Will life under lockdown lead to a baby boom? Some experts say that we’re set for a post-COVID-19 birth rate rise. It’s only natural with many cities having shelter in place orders, many couples are having to spend more time at home together with more time on their hands.

In fact, one academic study found that events that keep us hunkered down at home, such as hurricanes, can lead to statistically significant birth rate increases1.  Even if it’s just for a day. Such as the great New York City blackout of November 9, 1965, when the city was plunged into darkness for 10 hours. Nine months later, some city hospitals recorded their highest-ever number of births in a single day.

A study by the British Medical Journal said sporting victories can also lead to the patter of tiny feet - although presumably only heard by fans of the victorious team2. The Chicago Cubs’ 2016 victory against the Cleveland Indians caused an increase in births conceived during the playoffs, while Texas Health Department figures showed that Houston Astros fans certainly celebrated their 2017 World Series victory in style.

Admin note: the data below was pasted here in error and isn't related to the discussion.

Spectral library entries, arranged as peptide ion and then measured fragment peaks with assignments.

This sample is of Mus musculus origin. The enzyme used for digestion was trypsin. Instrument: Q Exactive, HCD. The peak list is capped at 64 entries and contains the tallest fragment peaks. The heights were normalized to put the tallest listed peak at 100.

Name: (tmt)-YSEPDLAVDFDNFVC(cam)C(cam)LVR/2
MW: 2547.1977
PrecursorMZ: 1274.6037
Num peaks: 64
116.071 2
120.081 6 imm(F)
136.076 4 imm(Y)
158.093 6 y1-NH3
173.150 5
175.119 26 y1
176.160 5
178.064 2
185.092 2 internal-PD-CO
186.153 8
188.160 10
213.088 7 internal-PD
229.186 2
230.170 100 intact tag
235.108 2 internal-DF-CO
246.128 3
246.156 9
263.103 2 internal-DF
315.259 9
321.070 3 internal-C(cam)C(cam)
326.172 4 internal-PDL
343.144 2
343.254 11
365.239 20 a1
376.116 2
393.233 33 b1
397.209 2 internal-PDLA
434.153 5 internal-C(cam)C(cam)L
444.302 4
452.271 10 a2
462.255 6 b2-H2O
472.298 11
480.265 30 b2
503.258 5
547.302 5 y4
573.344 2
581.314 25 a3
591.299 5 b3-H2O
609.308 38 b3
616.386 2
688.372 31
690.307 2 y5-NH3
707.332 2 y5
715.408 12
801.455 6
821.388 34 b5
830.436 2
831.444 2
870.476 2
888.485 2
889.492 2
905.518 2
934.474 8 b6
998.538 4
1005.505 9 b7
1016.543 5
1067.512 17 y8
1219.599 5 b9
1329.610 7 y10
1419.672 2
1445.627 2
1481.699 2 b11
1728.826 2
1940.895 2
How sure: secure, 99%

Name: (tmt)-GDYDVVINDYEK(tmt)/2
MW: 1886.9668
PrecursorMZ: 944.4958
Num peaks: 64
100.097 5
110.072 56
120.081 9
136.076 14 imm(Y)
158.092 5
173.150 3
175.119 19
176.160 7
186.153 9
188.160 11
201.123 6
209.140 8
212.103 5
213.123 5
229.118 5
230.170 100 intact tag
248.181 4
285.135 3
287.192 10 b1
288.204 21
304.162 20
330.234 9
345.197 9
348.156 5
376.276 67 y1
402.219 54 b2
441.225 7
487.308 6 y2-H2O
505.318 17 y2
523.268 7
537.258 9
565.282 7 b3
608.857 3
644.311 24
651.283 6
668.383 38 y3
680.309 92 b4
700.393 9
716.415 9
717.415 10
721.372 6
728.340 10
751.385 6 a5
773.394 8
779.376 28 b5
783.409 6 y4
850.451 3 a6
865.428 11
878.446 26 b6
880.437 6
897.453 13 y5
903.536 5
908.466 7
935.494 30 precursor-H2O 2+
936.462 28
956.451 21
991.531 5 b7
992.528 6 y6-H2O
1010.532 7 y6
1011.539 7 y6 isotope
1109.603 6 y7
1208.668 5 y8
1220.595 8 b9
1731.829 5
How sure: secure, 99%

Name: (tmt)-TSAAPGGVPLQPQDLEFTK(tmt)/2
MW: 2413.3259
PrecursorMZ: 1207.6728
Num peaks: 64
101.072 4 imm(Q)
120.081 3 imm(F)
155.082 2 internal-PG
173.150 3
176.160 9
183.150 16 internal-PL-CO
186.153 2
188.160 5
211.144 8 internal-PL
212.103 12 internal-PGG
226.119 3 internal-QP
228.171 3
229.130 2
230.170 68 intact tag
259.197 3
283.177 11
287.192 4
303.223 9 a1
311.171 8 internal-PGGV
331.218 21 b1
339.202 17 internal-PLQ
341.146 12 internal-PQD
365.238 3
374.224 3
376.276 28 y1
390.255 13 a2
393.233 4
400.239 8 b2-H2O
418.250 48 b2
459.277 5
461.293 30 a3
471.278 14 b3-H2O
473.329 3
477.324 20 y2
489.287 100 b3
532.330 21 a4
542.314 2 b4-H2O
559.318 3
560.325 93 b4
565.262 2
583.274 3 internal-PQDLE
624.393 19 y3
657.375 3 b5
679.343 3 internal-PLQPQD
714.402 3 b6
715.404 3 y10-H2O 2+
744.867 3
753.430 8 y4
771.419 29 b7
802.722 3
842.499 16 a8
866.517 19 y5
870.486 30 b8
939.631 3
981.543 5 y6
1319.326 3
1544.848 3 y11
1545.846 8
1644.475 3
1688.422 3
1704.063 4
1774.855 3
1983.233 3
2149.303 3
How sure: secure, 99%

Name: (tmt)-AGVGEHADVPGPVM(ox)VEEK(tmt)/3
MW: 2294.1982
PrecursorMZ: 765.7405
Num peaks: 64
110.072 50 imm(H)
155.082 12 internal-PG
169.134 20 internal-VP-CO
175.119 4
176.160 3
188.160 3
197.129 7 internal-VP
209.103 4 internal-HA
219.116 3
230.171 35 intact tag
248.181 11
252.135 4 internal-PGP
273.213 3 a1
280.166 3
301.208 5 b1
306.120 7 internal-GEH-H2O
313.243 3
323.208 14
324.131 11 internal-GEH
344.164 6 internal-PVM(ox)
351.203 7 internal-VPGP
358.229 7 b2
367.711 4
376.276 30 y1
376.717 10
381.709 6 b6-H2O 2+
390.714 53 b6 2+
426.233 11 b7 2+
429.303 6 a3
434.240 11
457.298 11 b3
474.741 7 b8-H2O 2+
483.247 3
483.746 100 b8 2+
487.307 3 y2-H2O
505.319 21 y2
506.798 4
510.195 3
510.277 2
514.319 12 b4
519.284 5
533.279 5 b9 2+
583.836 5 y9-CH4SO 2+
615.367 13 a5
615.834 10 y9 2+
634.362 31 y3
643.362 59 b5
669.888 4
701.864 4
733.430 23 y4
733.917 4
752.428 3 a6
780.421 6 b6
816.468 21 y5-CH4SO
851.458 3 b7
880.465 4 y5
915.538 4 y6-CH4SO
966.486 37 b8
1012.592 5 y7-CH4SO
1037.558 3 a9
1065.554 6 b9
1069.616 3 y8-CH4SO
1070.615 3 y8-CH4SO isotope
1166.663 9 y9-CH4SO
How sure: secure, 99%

On a national scale, the biggest-ever baby boom was in the years following World War II. When our soldiers came home from the war, they were determined to make the most of their new freedom and settle down into family life with their sweethearts.

Those born in that bountiful post-war period are today’s Baby Boomers, who make up as much as 40 percent of the population, with many either at or near to retirement3. Those ‘Boomers’ know that growing a family  comes with new financial responsibilities and would sure have some good advice for today’s soon-to-be moms and dads. When a new addition to the family is on its way, money may not be top-of-mind, but parents-to-be should be building a budget for baby, not only for the early days of diapers, but also for far into the future, from childcare to college.

 

1 Evans, Richard "The fertility effect of catastrophe." Original Paper. July 02, 2008. http://www.econ2.jhu.edu/people/hu/fertility_jpope2010.pdf
2 Montesinos, Jesus, "Barcelona baby boom: does sporting success affect birth rate?" British Medical Journal. December 17, 2013. https://www.bmj.com/content/347/bmj.f7387
3 Barnier, Brian. "Baby Boomer." February 28, 2020. https://www.investopedia.com/terms/b/baby_boomer.asp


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New York Life Insurance Company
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